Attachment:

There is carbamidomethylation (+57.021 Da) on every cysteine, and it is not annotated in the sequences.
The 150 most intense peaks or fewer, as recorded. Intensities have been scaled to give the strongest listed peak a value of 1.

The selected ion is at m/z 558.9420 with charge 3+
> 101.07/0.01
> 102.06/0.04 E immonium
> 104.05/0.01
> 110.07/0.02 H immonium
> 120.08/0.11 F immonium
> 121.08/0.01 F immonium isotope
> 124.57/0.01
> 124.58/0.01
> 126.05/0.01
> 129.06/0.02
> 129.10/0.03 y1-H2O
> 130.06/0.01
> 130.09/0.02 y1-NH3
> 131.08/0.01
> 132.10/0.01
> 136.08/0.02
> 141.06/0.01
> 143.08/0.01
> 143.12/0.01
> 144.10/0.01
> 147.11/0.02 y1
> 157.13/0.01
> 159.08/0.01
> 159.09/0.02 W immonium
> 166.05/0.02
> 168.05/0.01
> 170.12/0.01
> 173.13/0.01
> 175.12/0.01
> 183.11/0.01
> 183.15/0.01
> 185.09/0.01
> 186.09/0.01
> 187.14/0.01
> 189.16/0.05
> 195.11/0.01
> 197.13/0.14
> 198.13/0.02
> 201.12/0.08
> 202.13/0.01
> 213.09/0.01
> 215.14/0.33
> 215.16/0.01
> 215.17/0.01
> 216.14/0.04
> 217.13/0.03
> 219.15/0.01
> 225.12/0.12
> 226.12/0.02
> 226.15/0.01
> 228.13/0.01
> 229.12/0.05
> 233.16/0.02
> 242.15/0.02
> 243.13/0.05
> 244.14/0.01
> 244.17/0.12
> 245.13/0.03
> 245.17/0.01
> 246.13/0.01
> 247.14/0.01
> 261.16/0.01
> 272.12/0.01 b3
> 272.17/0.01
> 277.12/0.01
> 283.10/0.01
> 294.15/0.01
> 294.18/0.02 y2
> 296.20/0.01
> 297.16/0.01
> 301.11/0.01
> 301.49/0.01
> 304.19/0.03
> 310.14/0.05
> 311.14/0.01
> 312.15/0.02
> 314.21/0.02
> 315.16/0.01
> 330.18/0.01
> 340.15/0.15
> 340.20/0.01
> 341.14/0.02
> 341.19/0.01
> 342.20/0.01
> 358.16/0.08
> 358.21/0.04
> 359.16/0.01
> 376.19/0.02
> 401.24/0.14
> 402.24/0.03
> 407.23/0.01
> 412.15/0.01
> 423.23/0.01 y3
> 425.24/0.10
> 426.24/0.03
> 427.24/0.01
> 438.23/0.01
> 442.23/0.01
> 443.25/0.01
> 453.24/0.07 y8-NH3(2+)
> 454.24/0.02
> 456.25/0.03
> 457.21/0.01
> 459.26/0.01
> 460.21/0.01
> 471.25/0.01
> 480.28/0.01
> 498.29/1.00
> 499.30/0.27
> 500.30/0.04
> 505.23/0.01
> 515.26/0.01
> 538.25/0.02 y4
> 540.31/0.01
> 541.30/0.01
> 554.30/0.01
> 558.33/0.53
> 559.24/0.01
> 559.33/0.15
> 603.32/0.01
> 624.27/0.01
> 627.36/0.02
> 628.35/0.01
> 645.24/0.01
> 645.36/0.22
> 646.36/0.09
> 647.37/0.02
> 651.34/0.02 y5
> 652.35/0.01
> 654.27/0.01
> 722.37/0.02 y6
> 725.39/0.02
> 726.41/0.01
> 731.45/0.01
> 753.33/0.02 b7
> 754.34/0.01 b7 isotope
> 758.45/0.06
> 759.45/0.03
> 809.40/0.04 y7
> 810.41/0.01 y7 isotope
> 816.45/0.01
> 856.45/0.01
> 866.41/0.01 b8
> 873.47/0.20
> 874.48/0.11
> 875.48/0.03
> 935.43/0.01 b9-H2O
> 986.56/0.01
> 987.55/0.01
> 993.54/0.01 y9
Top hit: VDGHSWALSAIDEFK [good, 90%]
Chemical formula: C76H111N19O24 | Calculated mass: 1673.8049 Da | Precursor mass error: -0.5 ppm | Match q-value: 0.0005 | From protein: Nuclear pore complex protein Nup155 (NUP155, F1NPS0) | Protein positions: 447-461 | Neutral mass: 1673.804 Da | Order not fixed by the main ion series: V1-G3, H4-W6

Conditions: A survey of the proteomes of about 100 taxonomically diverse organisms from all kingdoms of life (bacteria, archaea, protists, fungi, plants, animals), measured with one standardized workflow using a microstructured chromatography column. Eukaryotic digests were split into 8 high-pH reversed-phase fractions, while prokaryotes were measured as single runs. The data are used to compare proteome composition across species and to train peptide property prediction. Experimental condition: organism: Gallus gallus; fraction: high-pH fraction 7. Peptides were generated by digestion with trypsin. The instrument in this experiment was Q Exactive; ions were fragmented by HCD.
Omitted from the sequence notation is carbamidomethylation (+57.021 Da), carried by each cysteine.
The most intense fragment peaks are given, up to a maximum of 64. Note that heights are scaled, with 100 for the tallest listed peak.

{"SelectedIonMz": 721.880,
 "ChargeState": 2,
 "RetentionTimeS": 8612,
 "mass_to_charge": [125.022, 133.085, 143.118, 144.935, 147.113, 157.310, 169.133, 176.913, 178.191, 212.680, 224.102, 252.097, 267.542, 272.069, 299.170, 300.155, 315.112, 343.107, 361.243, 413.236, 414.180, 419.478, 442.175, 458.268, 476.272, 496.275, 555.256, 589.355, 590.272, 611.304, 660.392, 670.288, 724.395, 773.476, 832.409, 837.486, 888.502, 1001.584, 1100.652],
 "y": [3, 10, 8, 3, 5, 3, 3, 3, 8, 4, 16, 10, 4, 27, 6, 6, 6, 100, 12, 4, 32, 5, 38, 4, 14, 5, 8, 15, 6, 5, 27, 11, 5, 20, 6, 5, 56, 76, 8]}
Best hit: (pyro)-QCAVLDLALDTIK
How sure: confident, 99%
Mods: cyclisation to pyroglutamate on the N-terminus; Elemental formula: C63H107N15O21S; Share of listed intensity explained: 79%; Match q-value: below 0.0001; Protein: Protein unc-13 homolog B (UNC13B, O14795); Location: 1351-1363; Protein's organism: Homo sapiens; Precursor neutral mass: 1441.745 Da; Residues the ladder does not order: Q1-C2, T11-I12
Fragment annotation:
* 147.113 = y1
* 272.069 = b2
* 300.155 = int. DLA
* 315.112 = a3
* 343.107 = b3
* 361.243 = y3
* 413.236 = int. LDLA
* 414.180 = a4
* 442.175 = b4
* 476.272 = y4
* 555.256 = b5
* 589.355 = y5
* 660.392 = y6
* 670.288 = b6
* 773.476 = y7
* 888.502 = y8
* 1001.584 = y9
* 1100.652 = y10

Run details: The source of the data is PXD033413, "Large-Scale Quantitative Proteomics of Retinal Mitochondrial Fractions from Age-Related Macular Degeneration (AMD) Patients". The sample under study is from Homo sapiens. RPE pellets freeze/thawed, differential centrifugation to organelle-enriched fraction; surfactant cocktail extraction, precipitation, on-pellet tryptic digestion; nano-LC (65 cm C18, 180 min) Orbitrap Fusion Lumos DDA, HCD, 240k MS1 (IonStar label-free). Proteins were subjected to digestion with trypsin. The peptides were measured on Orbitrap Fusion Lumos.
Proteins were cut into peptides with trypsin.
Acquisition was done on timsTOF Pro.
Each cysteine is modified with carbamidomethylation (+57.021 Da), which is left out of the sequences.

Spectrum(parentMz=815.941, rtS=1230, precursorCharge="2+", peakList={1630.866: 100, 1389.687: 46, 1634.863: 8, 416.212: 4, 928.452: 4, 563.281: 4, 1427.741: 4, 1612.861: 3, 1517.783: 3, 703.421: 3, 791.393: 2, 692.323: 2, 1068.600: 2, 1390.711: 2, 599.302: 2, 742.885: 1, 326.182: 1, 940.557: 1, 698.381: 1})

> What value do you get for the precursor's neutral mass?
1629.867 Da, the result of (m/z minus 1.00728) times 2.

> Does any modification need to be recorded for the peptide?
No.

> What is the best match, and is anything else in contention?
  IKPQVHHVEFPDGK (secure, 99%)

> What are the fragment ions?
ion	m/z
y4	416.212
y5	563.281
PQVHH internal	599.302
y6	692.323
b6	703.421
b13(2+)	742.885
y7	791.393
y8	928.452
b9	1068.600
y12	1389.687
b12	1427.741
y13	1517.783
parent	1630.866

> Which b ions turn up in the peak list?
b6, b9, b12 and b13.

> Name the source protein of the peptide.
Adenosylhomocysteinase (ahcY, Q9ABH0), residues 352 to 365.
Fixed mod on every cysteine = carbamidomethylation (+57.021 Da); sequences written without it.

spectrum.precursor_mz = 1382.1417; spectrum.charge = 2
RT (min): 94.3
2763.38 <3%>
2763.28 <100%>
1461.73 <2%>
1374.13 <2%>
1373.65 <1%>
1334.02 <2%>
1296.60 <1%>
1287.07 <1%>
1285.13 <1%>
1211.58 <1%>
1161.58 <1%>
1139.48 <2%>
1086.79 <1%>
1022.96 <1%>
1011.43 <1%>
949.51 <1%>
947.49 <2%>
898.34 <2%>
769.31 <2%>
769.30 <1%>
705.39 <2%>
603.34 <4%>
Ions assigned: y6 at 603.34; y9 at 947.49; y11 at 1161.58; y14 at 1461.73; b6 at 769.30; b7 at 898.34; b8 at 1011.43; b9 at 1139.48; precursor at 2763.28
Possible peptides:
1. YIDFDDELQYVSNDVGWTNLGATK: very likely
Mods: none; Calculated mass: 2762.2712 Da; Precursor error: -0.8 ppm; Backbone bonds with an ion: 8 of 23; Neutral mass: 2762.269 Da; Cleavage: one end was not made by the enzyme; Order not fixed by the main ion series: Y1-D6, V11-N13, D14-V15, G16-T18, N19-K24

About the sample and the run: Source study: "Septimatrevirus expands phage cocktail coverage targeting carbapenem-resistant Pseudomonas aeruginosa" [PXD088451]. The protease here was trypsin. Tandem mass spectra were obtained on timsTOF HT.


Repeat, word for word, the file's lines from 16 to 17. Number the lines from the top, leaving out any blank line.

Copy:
> 130.09/0.02 y1-NH3
> 131.08/0.01